(And are we even asking the right question?)
Sure, we could go into detail about the evolution of infant formula (some in my parents’ generation raised their babies on corn syrup and evaporated milk, for crying out loud) and how since 1980, when the FDA began regulating it, infant formula has become incredibly safe and nourishing to a baby’s growing brain and body.
We could talk about the historical cycles of breastfeeding versus formula feeding, upper class versus lower class, who, when, and why.
We could go on and on with our scientific analysis of the benefits of natural breast milk over man-made formula.
The problem is, as long as we continue ask “which is better,” we perpetuate an adversarial relationship between moms who choose opposite paths. And that relationship can have devastating consequences.
A brief (recent) history…
By the 1950s, the prevailing belief about breastfeeding was that it was old fashioned and only the uneducated, lower class people did it. In the 1960s, the trend shifted 180 degrees and it became more popular amongst the educated, upper class. Ironic, eh?
Breastfeeding was high in the 90s until the early 2000s when, due to advertising by prominent formula companies as well as its increasing recognition as an acceptable method for nourishing one’s baby, breastfeeding declined. Then in 2007, a major push was made to return to breastfeeding. Since then many activists have gone toe to toe with the formula companies, pushing for breastfeeding to be recognized as the superior choice for infant food.
Which is why this ad by infant formula company Similac is especially brilliant. Take a look:
Though the ad obviously aims to make light of the various “camps” of early parenthood, it hits on some deep truths – and potentially some really sore spots for moms who don’t breastfeed – either because they can’t, or because they choose not to.
Breastfeeding and Postpartum Depression
According to this recent study, there appears to be a direct correlation between breastfeeding and postpartum depression (PPD). Specifically, women (who did not experience depression during pregnancy) had the highest risk of PPD if they had planned to breastfeed and were subsequently unable to do so.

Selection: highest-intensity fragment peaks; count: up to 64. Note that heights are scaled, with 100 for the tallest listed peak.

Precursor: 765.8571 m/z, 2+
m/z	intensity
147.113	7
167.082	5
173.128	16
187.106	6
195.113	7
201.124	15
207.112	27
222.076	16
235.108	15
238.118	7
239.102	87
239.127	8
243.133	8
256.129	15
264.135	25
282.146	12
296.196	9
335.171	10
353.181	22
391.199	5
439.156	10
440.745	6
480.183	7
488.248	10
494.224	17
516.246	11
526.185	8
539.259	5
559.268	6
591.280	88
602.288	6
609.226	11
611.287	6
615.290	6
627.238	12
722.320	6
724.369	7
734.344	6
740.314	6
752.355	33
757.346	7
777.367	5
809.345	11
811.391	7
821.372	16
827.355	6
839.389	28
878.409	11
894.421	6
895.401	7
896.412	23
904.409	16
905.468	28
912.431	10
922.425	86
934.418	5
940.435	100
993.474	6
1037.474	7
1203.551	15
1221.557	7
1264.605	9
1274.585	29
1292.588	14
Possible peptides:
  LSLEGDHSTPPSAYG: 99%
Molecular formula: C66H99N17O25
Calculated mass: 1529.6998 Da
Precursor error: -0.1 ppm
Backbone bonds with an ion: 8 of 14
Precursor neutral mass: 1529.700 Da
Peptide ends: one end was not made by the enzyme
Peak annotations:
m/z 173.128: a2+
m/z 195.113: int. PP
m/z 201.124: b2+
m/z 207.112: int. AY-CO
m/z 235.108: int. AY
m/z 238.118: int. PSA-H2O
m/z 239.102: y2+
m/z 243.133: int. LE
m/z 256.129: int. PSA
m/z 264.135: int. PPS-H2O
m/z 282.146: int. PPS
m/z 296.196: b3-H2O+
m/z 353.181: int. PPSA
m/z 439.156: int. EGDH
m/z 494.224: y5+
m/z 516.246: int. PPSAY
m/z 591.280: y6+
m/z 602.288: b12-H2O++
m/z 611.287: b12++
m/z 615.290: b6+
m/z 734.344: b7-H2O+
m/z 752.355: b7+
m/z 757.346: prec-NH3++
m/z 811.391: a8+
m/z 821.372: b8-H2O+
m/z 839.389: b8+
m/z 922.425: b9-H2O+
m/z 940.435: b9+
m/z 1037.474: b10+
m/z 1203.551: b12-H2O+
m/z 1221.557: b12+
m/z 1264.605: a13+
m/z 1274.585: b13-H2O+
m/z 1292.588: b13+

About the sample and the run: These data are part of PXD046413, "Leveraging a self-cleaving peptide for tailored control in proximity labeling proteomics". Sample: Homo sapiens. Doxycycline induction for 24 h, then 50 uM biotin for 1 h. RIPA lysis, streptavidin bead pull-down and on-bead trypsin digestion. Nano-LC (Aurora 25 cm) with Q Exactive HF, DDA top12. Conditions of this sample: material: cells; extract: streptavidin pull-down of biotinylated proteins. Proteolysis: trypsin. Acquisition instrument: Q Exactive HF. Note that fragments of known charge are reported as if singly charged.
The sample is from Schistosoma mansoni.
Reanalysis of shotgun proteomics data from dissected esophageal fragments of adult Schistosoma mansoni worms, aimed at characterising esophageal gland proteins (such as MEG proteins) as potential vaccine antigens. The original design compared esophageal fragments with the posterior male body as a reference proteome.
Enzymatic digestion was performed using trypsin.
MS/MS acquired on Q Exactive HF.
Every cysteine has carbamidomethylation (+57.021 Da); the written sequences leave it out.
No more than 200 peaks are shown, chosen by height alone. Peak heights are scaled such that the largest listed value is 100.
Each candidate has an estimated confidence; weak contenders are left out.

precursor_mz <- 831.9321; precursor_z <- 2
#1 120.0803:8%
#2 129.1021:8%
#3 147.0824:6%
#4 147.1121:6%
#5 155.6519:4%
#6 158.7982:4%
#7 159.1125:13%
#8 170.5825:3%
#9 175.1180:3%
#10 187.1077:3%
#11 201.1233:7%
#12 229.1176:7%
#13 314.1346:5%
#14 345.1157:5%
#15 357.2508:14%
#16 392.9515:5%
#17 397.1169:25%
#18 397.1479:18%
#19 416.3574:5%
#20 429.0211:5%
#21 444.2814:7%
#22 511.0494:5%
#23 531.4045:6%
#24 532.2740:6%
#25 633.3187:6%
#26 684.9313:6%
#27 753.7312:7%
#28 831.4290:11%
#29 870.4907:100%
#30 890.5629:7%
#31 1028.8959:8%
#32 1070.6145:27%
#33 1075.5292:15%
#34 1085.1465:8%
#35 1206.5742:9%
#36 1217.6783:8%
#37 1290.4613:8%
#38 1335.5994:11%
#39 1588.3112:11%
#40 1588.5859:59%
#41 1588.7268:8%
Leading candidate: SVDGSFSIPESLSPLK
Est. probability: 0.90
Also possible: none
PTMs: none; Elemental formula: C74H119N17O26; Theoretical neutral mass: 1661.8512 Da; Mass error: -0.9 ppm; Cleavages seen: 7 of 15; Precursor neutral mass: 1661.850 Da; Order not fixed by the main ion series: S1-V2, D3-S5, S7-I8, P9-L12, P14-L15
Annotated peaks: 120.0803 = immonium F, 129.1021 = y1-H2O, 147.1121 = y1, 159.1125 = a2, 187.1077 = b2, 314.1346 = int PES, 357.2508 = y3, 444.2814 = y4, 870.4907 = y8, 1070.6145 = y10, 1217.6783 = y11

Dr. Amy Tuteur published a critical analysis of the study on her blog, The Skeptical OB, concluding that the issue has very little to do with breastfeeding and much more to do with “the impact of societal pressure on a new mother’s mental health.” She writes in other articles about the reality of nurses and lactation consultants shaming new moms who are unable, or choose not to breastfeed, with no empathy or understanding for their perspective.
Back to the Similac ad.
Is breastfeeding really better than formula feeding?
(Or, are we still asking the wrong question?)
The point is, we ALL have concern for our children’s health, safety, and well-being, and we each choose how to accomplish those based upon a number of factors: our upbringing, culture, education, experiences, and value system to name a few. And while we are entitled to our own personal opinions and convictions, we need to acknowledge that there are many different ways to raise healthy, happy babies. Breastfeed, bottle feed. Pump, formula. Baby wearing, stroller pushing. Sleep train, family bed.
We’re all moms, we all love our babies and want the best for them.
As a new mom, how many decisions did you agonize over? Probably too many to count, right? Choose X, and it could lead to this outcome. But choose Y, and you’re certain to receive criticism from this or that group of people. And chances are at some point, you made an unpopular decision … or even a bad one! So you can relate, right?
Just love your baby, nurture her and tend to her needs, and she’ll turn out okay.
That’s more than just a cliche, you know. It’s actually VERY good news for formula feeding moms. Turns out some recent research shows that whether you’re breastfed or bottle fed may not matter all that much in the end anyway.
This recent study compared formula fed and breastfed babies over a period of years and a number of factors such as obesity, asthma, hyperactivity, attachment, compliance, academic achievement, and more – and found very little difference in the outcome. The surveyors concluded that breastfeeding in America is “strikingly socially patterned” and that the “typical estimates of the impact of breastfeeding on child well-being may be overstated.”
So, see? It will all turn out okay. Let’s relax and give moms the benefit of the doubt. Maybe she doesn’t breastfeed because she physically can’t. Or, maybe she just doesn’t want to.